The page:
Last week the Minister objected to my description of this as tuck shop economics. Ken Grant, the manager of the City and Hackney health authority, who has done more than anyone else to generate income, expressed it in more blunt language than I dare use. He said:
In terms of what the NHS needs, the money we are raising is peanuts. It's just that at the moment peanuts are bloody useful
After three years the peanuts will amount to £70 million in a full year. To put that in perspective, it is less than half the £168 million by which the Government have underfunded nurses' pay in the past year alone. It is sheer effrontery for a Government who cheated the health authorities on that scale now to claim the credit for allowing them to raise half that money in the market. The basic reason why we are suspicious of clause 4 is that, eventually, the pressures on hospitals to make profit will make the patient pay. Nearly two thirds of clause 4 is about charging patients.
It might be salutary to recall at this point the crushing failure of the Government's previous intervention on charging patients, which encouraged hospitals to expand pay beds by one quarter over six years. Unfortunately for them, those six years turned out to be the same period in which the number of patients wanting pay beds fell by one third. The legacy of that colossal misreading of the market is a mountain of bad debt. Health authorities are writing off £500,000 in bad debt from private patients who slipped to the front of the queue into pay beds and failed to pay for them.
Despite that lesson of history, the Government now want to encourage health authorities to invest still more money in that loss leader. I have evidence of what the Minister has in mind. I understand that on Wednesday, or later in the week, at a press conference he intends to reveal a deal which the Government have struck with Bioplan Holdings to develop private day units in NHS hospitals. One of those is the Hope hospital in Salford, where Bioplan is to build a 12-bed new day centre unit. Another is the Churchill hospital in Oxford, where Bioplan is to equip an existing Health Service day surgery unit and provide 15 private beds. Those are the first two out of six such deals around the country. Each of them will have the capacity to carry out 10,000 operations.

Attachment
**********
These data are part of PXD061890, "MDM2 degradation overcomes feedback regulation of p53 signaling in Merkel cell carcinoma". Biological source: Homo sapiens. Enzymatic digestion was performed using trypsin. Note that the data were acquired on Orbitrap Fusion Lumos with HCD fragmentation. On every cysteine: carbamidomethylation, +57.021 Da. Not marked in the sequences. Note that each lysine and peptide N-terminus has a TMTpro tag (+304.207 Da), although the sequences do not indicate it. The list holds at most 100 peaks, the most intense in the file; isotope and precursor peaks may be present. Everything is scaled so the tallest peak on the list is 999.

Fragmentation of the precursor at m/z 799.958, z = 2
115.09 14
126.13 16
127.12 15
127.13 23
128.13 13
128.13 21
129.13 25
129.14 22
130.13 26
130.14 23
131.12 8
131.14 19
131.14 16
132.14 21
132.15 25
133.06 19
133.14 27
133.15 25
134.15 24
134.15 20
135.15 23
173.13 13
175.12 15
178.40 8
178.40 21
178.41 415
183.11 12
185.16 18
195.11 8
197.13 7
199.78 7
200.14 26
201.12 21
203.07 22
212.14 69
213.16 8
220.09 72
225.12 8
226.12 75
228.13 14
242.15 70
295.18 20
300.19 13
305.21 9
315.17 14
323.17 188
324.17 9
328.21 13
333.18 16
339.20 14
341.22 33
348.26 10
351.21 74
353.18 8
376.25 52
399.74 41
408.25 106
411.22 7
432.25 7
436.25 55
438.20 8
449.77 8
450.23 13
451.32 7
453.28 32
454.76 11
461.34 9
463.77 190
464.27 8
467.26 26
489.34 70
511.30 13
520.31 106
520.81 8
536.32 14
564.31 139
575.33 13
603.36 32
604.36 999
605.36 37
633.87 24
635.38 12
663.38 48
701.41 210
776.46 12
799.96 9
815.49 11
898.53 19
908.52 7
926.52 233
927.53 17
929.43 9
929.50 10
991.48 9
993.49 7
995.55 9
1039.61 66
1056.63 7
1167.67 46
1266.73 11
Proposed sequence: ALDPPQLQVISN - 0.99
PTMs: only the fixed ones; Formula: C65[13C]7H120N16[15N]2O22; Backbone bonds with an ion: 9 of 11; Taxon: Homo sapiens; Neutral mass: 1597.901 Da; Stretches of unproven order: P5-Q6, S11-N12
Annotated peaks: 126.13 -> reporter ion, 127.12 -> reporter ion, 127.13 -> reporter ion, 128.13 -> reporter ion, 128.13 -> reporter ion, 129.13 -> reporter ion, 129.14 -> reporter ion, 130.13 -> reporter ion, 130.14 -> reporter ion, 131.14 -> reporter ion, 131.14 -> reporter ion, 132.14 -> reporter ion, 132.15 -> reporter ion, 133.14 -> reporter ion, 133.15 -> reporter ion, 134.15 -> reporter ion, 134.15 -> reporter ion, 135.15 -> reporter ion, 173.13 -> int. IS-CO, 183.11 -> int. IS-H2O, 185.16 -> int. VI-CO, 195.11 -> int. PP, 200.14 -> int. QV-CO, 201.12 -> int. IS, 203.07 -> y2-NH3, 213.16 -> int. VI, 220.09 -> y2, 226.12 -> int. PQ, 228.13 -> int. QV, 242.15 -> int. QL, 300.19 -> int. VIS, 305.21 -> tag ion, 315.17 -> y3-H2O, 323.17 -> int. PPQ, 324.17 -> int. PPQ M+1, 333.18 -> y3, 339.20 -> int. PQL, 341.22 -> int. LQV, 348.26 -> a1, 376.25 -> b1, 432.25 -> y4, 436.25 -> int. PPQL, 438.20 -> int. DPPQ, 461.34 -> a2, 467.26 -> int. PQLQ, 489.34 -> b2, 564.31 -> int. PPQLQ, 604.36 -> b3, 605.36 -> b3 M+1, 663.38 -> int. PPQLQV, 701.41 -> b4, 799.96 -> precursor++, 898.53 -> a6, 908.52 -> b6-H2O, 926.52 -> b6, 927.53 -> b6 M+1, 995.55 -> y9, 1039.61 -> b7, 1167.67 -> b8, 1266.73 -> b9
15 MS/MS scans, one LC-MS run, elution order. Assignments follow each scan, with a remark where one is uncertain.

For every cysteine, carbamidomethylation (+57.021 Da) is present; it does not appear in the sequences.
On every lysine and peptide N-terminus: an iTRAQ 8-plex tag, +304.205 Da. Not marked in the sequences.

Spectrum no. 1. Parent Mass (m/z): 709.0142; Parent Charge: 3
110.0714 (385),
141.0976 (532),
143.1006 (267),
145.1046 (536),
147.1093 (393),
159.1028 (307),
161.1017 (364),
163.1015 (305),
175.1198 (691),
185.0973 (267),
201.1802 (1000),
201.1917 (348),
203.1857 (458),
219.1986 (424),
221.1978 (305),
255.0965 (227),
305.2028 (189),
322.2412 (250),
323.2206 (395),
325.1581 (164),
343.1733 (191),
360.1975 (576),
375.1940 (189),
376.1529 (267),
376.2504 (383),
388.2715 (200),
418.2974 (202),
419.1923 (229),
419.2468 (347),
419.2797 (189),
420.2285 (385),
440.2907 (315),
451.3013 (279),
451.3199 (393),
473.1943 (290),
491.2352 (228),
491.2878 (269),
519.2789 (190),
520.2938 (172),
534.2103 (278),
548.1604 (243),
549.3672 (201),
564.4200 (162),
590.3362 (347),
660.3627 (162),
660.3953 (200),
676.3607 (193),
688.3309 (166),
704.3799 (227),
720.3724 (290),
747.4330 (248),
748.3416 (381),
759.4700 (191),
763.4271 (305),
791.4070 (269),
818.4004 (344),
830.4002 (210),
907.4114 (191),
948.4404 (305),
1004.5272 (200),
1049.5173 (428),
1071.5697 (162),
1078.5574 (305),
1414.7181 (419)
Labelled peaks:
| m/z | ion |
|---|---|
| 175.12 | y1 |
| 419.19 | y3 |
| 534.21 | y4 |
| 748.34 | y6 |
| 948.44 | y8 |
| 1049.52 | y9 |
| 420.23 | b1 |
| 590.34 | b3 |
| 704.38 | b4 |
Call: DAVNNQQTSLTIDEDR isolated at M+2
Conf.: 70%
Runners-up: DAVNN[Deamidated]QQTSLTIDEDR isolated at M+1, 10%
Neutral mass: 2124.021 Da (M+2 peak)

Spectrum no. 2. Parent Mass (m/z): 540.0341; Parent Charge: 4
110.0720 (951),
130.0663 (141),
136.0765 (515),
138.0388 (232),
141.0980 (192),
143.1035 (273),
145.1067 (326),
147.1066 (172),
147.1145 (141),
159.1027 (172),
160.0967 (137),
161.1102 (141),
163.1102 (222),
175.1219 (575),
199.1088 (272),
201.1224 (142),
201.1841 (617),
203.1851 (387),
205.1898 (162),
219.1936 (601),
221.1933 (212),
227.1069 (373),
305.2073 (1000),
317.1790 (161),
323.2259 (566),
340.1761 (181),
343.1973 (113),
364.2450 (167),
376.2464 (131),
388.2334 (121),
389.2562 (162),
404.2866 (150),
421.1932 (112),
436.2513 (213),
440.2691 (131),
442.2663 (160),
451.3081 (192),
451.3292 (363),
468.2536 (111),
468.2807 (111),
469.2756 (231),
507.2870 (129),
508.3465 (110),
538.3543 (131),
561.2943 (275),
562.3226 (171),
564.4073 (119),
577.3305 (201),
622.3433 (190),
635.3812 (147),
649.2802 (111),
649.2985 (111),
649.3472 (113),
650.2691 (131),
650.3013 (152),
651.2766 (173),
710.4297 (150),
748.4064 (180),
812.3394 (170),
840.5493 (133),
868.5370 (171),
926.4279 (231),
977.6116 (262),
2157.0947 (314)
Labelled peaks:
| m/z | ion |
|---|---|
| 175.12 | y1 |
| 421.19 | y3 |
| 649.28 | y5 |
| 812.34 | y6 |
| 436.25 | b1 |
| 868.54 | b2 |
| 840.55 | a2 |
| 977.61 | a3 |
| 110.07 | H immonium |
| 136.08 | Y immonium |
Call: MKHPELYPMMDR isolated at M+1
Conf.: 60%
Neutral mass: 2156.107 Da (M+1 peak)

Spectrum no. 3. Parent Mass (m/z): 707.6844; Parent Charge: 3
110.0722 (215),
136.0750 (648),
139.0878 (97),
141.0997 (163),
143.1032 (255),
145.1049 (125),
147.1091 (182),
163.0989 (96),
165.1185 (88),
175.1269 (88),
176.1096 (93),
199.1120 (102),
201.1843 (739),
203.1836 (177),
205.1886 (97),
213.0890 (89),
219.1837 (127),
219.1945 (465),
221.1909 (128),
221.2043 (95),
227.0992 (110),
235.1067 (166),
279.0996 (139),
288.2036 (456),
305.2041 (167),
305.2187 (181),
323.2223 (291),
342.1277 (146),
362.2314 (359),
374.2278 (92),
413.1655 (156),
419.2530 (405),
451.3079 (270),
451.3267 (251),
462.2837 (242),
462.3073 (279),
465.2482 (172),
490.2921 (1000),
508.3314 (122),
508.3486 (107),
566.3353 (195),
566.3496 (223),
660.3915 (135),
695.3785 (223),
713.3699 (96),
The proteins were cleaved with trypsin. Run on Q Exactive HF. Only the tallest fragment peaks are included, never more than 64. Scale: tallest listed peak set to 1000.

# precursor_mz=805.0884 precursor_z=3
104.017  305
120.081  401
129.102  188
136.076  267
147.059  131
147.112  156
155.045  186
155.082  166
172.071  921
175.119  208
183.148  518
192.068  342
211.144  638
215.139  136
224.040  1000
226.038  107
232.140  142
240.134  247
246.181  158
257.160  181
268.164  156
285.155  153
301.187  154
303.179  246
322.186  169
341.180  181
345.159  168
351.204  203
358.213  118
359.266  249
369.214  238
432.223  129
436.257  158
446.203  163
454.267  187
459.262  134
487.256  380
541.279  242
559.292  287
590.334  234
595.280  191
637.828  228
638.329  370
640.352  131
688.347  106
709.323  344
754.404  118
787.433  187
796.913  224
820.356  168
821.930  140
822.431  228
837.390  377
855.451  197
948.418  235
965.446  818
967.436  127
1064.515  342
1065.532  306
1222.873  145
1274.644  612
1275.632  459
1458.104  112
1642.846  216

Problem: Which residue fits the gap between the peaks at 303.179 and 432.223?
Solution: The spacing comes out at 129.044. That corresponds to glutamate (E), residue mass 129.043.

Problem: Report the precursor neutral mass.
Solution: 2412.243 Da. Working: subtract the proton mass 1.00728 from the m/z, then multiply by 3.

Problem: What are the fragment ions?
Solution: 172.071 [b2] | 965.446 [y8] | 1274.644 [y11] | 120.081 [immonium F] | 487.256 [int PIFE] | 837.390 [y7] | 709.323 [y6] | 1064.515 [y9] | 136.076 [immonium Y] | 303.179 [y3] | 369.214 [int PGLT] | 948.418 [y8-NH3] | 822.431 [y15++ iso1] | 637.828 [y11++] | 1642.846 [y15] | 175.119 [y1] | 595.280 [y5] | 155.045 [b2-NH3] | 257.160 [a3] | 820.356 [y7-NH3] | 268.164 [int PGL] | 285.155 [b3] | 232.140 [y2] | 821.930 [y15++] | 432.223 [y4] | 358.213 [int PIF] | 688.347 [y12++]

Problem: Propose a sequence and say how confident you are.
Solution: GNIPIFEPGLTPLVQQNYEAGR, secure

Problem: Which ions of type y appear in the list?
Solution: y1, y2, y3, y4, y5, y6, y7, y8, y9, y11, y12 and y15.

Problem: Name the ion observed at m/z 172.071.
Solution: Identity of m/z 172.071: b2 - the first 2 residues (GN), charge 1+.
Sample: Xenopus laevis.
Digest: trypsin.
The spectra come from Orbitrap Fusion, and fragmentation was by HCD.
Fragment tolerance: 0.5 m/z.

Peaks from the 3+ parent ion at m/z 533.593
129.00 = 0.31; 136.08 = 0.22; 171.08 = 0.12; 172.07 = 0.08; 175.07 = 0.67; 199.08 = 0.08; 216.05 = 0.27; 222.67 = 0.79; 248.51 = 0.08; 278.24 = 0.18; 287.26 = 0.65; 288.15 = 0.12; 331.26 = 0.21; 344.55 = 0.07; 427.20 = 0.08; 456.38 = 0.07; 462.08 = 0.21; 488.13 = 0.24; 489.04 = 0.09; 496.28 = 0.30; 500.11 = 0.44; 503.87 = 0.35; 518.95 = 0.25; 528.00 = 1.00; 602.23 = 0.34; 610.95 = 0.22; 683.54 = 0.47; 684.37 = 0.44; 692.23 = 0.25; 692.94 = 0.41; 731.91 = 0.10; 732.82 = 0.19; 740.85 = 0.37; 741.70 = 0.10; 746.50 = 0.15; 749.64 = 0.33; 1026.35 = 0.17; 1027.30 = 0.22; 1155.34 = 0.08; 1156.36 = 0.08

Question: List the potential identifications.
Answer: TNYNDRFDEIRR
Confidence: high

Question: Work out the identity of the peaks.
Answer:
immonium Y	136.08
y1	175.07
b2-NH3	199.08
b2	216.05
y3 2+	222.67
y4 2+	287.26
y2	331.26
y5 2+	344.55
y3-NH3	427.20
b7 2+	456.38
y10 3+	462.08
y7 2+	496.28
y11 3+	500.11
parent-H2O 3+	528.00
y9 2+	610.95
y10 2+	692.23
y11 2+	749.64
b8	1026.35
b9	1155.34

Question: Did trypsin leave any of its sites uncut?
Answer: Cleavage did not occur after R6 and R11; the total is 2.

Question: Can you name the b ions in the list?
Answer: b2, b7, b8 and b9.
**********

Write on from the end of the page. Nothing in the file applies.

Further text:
That reflects the trend in America for fast in and out day surgery as the basis of private care—the "Kwik-Fit" approach to surgery. It breaks new ground in reducing health care to a market commodity. It will mean that NHS hospitals and private hospitals will occupy the same sites — in the case of the Churchill hospital, the same building. They will share common staff. It is not even clear whether consultants will operate in their own time or in the time paid for by the district health authority. They will share common laboratory staff—at any rate until such time as the Government privatise the laboratories.
The absurdity of the position is that the district health authorities will provide the sites, lend the staff, run the back-up services and must then pay Bioplan for the treatment of the patients. Of course, the deal has been stitched up behind closed doors, which is the very antithesis of market forces. There was no open tender here.
It is a flagrant case of favouritism — and what a favourite to have chosen. Bioplan shares its directors with the British subsidiary of the Hospital Corporation of America. The vice-president of that corporation has observed with engaging frankness:
We try to maintain a low profile when we enter a country because we don't want it to appear that — here is a big American company to take over the health care system.
With equal candour, two years ago the founder and controlling shareholder of Bioplan stated his health care philosophy at a Financial Times conference. He said:
I don't apologise for being commercial—the bottom line to me means profit.
How fitting that this Government should choose such a company as a partner. How perfectly that demonstrates where we are going with clause 4 and the joint priorities of that company and the Government.
Meanwhile, back in the state sector, every day we see more clearly the reality of the Government's commitment to the NHS. In Birmingham the reality of health care under the Government is a charity appeal for £500,000 to cover a corridor from the operating theatre so that ill babies need not be wheeled through the mud. In Leeds the reality is parents clubbing together to fund a registrar's post in a children's cancer ward.
At the weekend it was the turn of the royal colleges to issue an unprecedented joint statement. I have not been charged with the health portfolio for as long as the Minister has, but even if I had the years of experience that he has I hope that I would not presume to tell the presidents of the three senior royal colleges that they had not grasped the complexity of the issue. The three presidents said:
In spite of the efforts of doctors, nurses and other hospital staff, patient care is deteriorating. Acute hospital services have almost reached breaking point.
That statement is a damning indictment of the state of our hospitals this year. The statement demands a response from the Government that matches the magnitude of the crisis that it depicts. That response will require vision and clear-headed choices between priorities. It will require a readiness to square up to providing the resources to do the job adequately. Instead, the House is offered this tawdry Bill about putting petrol pumps in hospital forecourts and charging the elderly to have their eyes examined.
The measures are objectionable enough in themselves. The Bill that contains them is doubly objectionable because it is a pathetic and fatuous irrelevance to the real crisis in the Health Service. We will vote against it tonight with contempt.